Printed 2017/08/16 09:41AM

Is Documentation Dying?

By Steve Jones, 2006/03/24

The BOL for SQL Server 2005 has been interesting to read. On one hand there is a more comprehensive approach to documentation, but on the other, many entries lack substance. I've been in there a lot with book writing and after my editorial today, it hit me with Jamie Thomson's comments.

I completely agree with this. Just the other day in looking up the Execute T-SQL Statement task, I submitted feedback. It's a short task, basically a batch window to enter code and a timeout. However the BOL entry lists the timeout as being seconds before time. No mention of what 0 does (appears to be no limit), not mention of what happens to the task if it timesout. Testing shows it's an sp_reset_connection and a failure for the task, but obviously someone got tired of trying to document everything and short cutted.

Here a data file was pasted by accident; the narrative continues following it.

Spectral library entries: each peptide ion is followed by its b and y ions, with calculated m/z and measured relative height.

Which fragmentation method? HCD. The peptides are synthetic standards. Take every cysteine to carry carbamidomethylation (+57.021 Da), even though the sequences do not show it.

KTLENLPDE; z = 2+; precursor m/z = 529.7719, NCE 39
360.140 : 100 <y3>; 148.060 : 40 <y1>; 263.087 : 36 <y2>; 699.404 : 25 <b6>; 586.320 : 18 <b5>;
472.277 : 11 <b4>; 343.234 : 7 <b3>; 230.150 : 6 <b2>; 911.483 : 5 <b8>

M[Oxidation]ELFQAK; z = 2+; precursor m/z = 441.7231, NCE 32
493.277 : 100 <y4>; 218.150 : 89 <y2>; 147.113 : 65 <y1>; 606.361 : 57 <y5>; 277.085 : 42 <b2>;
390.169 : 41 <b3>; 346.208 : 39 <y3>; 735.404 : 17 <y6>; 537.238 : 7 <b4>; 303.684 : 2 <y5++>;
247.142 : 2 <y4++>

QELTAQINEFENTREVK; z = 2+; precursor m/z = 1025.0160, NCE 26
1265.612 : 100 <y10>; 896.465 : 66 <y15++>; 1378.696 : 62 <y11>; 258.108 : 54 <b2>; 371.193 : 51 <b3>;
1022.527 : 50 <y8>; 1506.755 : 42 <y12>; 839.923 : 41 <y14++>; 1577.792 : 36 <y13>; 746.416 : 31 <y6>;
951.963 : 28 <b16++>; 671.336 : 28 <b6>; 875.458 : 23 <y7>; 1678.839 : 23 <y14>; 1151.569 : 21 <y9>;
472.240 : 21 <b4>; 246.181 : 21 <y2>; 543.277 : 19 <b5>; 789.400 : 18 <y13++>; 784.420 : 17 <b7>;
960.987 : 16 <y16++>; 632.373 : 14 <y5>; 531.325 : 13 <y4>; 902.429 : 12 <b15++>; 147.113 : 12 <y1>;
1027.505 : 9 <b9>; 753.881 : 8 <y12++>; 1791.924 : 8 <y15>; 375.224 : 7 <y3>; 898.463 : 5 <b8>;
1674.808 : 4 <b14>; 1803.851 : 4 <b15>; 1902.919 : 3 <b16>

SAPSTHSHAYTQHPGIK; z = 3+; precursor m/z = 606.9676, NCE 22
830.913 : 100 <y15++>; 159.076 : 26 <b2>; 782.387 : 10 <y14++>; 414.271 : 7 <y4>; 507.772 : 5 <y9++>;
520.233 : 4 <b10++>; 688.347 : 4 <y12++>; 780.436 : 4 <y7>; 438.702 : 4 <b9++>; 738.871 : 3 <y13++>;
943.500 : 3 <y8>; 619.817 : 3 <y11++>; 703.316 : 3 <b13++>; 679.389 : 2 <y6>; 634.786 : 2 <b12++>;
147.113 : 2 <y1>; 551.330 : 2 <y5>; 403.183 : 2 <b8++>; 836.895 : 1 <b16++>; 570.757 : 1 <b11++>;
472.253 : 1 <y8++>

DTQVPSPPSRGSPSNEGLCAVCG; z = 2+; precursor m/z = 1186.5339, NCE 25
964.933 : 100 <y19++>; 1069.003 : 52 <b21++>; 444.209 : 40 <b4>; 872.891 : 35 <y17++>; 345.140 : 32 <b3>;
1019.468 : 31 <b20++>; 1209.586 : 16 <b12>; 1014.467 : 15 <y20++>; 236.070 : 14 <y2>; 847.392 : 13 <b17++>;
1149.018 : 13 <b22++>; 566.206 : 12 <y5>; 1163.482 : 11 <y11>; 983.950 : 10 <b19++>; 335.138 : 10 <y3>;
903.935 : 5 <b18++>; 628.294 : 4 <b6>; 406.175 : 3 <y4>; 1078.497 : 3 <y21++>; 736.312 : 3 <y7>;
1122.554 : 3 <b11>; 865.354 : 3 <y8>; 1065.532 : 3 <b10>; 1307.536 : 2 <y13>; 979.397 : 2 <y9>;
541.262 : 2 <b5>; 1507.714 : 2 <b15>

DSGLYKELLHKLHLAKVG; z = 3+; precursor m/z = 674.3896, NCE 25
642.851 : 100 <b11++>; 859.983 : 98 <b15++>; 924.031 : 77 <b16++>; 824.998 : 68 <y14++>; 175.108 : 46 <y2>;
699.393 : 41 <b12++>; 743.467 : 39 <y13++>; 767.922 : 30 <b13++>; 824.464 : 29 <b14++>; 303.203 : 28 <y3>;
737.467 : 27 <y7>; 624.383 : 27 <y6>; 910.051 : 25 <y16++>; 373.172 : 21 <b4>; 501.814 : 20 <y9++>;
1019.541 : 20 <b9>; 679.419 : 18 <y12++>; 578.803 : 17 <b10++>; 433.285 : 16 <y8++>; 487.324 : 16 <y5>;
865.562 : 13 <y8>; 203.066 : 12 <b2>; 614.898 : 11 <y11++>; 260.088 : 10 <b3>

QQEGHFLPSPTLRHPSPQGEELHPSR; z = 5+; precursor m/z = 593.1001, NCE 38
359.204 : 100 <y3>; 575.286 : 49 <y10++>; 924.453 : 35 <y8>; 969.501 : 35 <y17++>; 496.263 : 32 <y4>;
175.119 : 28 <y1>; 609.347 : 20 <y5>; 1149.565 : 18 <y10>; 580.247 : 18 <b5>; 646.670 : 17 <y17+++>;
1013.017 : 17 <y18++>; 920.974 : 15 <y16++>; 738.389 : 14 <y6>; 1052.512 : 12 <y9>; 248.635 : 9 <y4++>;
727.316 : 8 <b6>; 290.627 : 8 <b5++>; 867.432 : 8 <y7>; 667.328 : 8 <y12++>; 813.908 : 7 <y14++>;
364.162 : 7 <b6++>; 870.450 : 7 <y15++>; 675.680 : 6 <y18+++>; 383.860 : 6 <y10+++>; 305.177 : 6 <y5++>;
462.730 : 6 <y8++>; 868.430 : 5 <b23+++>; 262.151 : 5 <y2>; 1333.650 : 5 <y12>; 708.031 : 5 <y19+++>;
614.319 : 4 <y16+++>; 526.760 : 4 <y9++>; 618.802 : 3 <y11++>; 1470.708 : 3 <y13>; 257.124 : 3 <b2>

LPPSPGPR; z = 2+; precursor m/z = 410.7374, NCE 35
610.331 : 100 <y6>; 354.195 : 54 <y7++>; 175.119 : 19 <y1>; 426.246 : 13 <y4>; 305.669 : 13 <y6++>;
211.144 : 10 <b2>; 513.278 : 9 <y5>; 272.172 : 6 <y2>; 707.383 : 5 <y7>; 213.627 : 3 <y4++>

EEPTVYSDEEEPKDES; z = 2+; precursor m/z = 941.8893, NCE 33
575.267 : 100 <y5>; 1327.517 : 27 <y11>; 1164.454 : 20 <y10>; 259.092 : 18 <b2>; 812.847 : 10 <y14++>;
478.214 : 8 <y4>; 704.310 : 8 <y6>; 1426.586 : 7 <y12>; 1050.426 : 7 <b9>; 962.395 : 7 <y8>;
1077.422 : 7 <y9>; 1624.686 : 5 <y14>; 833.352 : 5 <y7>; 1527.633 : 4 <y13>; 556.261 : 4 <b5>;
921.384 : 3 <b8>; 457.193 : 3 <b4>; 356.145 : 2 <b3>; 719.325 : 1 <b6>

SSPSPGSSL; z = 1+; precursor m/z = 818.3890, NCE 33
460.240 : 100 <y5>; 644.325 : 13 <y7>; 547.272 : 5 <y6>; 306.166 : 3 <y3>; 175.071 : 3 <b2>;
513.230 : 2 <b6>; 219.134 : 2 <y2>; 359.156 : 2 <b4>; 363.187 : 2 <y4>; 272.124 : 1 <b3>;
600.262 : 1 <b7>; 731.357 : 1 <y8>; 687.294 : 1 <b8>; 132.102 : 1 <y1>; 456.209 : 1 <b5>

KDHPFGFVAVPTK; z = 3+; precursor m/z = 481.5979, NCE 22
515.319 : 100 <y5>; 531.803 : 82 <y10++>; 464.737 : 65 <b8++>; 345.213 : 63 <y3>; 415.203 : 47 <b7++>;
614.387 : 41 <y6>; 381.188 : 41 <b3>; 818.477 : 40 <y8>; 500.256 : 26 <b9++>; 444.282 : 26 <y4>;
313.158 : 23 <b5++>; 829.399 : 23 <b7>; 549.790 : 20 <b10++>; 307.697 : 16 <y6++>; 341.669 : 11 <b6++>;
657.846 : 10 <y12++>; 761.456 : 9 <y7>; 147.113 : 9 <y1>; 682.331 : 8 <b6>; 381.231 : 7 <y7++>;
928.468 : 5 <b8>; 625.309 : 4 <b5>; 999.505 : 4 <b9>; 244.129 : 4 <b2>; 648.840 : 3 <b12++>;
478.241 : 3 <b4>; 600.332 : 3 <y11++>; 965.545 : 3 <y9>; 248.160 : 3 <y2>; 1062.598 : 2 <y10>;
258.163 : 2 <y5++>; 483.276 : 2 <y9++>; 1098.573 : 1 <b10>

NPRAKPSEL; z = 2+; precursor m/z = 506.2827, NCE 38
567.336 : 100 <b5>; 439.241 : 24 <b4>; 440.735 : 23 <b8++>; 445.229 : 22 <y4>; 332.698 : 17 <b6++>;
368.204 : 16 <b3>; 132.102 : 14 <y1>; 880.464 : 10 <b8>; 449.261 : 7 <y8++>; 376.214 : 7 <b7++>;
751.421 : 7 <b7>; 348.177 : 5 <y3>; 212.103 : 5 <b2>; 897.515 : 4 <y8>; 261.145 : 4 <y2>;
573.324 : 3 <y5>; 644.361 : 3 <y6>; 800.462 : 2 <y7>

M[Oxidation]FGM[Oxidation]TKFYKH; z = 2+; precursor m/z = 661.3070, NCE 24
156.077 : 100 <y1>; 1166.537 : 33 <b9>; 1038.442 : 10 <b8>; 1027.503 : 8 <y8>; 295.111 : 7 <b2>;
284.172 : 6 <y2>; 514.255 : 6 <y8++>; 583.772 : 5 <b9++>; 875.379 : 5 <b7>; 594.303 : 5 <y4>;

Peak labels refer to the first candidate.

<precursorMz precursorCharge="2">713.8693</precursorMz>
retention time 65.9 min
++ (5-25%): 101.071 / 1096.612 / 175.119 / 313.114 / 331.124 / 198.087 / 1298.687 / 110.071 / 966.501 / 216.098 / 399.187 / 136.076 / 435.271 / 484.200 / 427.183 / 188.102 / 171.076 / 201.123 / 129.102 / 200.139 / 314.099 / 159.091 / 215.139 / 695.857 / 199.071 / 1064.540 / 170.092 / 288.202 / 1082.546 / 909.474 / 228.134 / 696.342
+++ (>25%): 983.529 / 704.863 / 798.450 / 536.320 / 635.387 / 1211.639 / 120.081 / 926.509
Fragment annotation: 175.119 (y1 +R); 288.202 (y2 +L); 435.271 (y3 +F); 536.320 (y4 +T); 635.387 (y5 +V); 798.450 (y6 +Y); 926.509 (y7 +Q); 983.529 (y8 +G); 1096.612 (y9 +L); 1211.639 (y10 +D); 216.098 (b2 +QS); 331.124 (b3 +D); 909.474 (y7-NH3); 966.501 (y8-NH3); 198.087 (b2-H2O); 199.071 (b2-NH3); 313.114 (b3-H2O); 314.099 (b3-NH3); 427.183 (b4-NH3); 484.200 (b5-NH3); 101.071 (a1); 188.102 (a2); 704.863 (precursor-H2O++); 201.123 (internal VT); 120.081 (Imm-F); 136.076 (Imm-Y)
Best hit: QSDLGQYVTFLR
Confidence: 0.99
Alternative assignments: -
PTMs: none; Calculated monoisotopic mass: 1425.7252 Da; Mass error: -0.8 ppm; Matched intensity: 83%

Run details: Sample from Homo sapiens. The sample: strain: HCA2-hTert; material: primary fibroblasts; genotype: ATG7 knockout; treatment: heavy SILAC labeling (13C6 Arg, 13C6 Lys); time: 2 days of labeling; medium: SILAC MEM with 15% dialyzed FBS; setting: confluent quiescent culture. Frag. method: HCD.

Lots more entries like that and it's concerning. That along with another trend.

It seemed that lots of the SQL Server development started or worked on blogs during the development to build interest. Then surprisingly, quite a few of them released books. And now their blogs are rarely updated. It seems that the incentive to provide information has dropped. That along with the documentation problems means that there are quite a few gaps that are struggling to get filled with information. People like me trying to educate others are having difficulty determining how things actually work. Especially with too many white papers written against Beta 2 and not being updated.

I uinderstand the desire to sell books or other training. I know it's hard to rewrite stuff and make it a teaser to get people to buy your book. But the documentation seems to be suffering as well as the guidance from the vendor.

Copyright © 2002-2017 Redgate. All Rights Reserved. Privacy Policy. Terms of Use. Report Abuse.